There is no correlation between Allāh Ta’ālā calling us by our father’s name on the Day of Judgment and the impermissibility of adopting the husband’s last name. Being called by our father’s name on the Day of Judgment does not indicate impermissibility of altering one’s maiden name in this world. The procedure adopted in the hereafter does not become law for worldly procedure.

The practice of our pious predecessors illustrates that adopting methods of identification other than attribution to one’s father is not inconsistent with the Shar’ī command of attributing one’s lineage only to his/her father. Many Saĥābah, Tābi’een, and ‘Ulamā were even “attributed” to their mothers/grandmothers. For example,

  1. ‘Abdullāh ibn Umme Maktūm (one of the muezzins of Rasūlullāh Sallallāhu ‘Alaihi Wa Sallam),
  2. Sakhr ibn Al ‘Ailah,
  3. Ibn Al Lutbiyyah (Radiallāhu ‘Anhum),
  4. Muĥammad ibn Al Ĥanafiyyah (son of ‘Alī Radiallāhu ‘Anhu),
  5. Ibn Mājah[3] (Sāhib Al Sunan)
  6. Ibn Taimiyyah (Aĥmad ibn ‘Abd Al Halīm), etc.[4]

Why didn’t these luminaries attribute themselves to their fathers only? Were they not aware of the Qurānic order?

It is clear that the command in reference is the prohibition to deny a biological attribution and not to prohibit every other form of attribution. 

It is best that the husband’s last name is adopted with mutual consent. If there is a need for the wife to adopt her husband’s last name, it is up to the husband to convince her to do so.[5]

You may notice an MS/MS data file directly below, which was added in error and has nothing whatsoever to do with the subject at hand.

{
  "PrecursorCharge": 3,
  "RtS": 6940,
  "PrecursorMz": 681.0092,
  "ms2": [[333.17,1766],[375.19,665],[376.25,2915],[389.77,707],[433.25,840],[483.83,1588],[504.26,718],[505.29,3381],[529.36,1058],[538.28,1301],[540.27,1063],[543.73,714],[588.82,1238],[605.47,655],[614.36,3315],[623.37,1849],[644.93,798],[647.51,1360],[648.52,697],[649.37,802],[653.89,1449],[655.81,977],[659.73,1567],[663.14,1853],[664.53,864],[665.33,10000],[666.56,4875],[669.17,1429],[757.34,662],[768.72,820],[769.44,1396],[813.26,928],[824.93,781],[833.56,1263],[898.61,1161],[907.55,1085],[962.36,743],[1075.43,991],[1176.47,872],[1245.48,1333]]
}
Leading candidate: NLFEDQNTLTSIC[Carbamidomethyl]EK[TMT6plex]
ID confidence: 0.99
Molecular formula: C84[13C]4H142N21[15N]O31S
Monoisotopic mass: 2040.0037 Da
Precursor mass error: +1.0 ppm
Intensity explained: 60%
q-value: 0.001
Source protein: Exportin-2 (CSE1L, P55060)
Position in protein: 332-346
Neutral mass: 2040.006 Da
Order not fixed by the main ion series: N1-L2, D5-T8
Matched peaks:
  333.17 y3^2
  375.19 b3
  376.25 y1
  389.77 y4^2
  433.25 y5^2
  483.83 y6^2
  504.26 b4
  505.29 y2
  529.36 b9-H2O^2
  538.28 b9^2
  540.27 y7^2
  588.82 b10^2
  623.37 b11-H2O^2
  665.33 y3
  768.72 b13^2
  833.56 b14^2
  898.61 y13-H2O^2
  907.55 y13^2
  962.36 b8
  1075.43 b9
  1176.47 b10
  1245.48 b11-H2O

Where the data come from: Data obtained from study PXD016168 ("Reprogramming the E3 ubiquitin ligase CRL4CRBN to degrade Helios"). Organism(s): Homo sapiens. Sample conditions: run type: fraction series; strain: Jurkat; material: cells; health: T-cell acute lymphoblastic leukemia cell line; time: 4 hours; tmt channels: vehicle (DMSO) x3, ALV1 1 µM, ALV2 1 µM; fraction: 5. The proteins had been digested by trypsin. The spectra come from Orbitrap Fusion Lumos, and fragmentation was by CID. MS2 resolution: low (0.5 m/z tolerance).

And Allah Ta’āla Knows Best

Hisham Dawood

Student, Darul Iftaa
Chicago, USA

Checked and Approved by,

Mufti Ebrahim Desai.


[1] Taken from Usdul Ghābah under the biography of Zaid bin Ĥārithah

[2] ibid

[3] According to one opinion.


 و هذا كله مأخوذ من الكتاب معجم الذين نسبوا إلى أمهاتهم لفؤاد صالح


 و في المنح عن البزازية و قال الزندويستي حق العالم على الجاهل و حق الأستاذ على التلميذ واحد على السواأ و هو أن لا يفتح الكلام قبله و لا يجلس مكانه و إن غاب و لا يرد عليه كلامه و لا يتقدم عليه في مشيه و حق الزوج على الزوجة أكثر من هذا وهو أن تطيعه في كل مباح (الشامي ج-٦ ص-٧٥٦، سعيد)

و هكذا في البحر الرائق ج-٣ ص-٢٢١، سعيد و النهر الفقائق ج-٢ ص-٢٩٧، قديمي

فتاوى حقانية ج-٤ ص-٤٣٣، دار العلوم حقانية

امداد الفتاوى ج-٢ ص-١٨٦، مكتبة دار العلوم كراتشي

This answer was collected from Askimam.org, which is operated under the supervision of Mufti Ebrahim Desai from South Africa.